By Karl Reiner
The Great Recession that grew worse in the wake of the financial collapse of 2008 blew a large hole in the current theories of finance. Wall Street was supposed to be capable of calibrating its risks and markets were supposedly able to self-regulate. Unfortunately for the U.S. population, events proved they could not.
Many sectors of American society had accepted the seductive idea that easy debt and speculative mortgages were good policies. The giddy mix was a product of shifting political philosophy, deregulation and a lack of oversight, dicey mortgages and the unusual belief that housing prices would only continue to go up.
The ridiculously rapid climb in housing prices, which doubled in a decade, should have been a warning to regulators. The amount of American mortgage debt doubled between 2000 and 2007, increasing to $10.5 trillion. It was the biggest housing debt load in the nation’s history.
History does repeat itself. The steadily rising income inequality index was an indicator that things were getting out of hand in the economy. The richest 1% of the population took home about 10% of the national income each year in the 1952- 1980 period. Starting in the mid-1980s their share began to rise. It reached 18.3% in 2007. The last time it was that high was in 1929 when it reached 18.4% just before the onset of the Great Depression.
As the financial sector unraveled, desperate and massive government intervention managed to keep the recession from turning into a depression. During the last months of the Bush administration, a beleaguered Treasury Secretary Paulson moved across the ideological spectrum, from free-market supporter to massive interventionist. According to his critics, he metamorphosed from being a “dupe for Wall Street” into a “socialist intent on nationalizing big parts of the economy.”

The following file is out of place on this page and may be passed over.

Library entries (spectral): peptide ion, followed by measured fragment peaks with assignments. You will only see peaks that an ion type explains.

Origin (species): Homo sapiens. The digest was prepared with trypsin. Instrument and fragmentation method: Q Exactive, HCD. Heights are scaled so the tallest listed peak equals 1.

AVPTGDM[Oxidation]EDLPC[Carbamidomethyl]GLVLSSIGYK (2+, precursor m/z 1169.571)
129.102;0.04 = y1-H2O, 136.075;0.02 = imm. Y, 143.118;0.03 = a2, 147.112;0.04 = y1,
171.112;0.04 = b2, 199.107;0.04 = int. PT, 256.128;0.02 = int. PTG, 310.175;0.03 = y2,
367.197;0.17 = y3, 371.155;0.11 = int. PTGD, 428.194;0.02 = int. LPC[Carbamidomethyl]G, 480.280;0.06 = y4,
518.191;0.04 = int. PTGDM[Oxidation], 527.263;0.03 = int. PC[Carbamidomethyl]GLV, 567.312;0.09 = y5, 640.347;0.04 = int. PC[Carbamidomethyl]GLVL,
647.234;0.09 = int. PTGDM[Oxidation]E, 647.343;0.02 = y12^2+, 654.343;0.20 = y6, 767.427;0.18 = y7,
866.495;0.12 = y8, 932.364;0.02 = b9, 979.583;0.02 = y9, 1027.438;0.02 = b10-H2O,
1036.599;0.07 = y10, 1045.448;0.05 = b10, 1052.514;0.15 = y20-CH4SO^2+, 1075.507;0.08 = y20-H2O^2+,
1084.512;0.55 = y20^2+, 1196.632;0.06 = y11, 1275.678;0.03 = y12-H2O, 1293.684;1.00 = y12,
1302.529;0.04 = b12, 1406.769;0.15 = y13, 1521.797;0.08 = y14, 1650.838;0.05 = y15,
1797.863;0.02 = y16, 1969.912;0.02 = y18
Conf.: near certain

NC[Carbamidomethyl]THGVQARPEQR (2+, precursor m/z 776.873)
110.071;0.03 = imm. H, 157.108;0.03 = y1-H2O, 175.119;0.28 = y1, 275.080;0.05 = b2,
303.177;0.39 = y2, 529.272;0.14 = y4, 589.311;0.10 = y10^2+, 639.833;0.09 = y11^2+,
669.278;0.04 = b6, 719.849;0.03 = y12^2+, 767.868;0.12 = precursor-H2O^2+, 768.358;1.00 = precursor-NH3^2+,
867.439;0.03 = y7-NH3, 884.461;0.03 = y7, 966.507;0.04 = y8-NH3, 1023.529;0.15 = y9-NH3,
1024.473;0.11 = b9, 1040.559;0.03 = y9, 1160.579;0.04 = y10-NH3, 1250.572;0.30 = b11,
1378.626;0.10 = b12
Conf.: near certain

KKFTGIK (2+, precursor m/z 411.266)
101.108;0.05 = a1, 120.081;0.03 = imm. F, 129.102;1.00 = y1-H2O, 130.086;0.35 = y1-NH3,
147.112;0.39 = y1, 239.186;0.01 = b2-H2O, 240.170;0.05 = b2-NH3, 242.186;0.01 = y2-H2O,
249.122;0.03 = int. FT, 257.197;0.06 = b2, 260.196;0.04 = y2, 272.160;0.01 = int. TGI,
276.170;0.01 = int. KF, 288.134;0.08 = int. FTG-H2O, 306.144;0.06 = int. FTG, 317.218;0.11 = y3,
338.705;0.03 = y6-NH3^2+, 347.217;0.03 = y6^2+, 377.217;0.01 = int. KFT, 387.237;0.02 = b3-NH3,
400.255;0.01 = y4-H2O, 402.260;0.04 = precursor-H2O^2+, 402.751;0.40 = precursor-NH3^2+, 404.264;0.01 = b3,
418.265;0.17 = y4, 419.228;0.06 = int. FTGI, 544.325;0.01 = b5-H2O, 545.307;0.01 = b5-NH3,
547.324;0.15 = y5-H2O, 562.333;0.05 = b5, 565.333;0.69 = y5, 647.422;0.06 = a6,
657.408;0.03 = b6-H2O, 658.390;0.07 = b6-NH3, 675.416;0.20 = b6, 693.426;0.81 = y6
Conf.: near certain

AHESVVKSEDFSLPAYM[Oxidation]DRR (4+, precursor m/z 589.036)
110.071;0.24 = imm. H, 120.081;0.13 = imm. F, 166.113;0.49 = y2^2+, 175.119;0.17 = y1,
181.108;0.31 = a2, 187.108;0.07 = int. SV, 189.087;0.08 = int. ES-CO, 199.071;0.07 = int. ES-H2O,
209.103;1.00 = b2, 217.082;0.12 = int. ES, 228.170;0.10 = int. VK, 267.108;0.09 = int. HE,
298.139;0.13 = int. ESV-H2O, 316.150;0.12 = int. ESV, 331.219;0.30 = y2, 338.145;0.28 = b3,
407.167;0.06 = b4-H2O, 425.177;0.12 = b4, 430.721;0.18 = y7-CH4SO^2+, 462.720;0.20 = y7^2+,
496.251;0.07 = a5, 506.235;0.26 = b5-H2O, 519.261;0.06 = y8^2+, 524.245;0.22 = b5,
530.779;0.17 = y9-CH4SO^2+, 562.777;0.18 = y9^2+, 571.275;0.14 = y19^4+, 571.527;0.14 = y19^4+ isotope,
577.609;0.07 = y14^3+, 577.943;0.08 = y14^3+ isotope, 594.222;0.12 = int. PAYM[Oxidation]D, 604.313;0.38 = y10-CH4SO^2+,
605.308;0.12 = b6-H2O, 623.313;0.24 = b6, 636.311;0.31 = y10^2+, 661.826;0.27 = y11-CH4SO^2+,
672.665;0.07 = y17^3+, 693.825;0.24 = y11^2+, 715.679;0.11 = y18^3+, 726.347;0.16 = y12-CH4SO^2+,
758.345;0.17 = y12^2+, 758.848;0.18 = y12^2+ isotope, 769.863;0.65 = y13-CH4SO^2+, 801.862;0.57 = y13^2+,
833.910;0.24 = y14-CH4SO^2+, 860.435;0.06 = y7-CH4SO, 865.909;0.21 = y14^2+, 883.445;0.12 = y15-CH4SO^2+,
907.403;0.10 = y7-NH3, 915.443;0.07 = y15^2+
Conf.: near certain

In January 2009, when President Obama took over, the situation remained dire. Two car manufacturers were heading for bankruptcy; the banking system was almost completely dysfunctional. National output, employment and housing prices and were continuing to slide downward at a rapid pace.
The consequences of the recession have been horrific. Banks have written off over $600 billion in loans. Over 100 depository intuitions had to be taken over by the government.
About a quarter of the nation’s homeowners (approximately 10 million) owe more on their homes than they are worth. At its high point, the unemployment rate reached 10.2% as over 8 million jobs evaporated.
Participation in the food stamp program has soared. It now serves approximately 45 million people, nearly one in seven Americans. The wealth of Americans dropped from $64 trillion to $51 trillion. Everyone got poorer due to job loss, falling home values and the drop in the value of retirement accounts. The federal deficit has jumped dramatically due to the rescue costs. It now stands at over $16 trillion.
With the help of the Federal Reserve, the situation has been stabilized and a recovery has gotten underway. Thus far in the slog out of the deep ditch of recession, economists give President Obama’s team grades ranging from A- to Incomplete for their handling of the economic calamity and federal debt policy
Economists acknowledge that a recession caused by a financial crisis has a much longer recovery time. This one has also has complicating factor. The Tea Party inspired gridlock in Congress has created massive uncertainty in federal deficit reduction and budget policies. That discourages consumers from spending and businesses to invest.
As voters mull their ballot choices, they need to remember that repairing the extensive damage caused by the financial crisis will take time. They also ought to take into consideration all the factors behind the conversion of Secretary Paulson.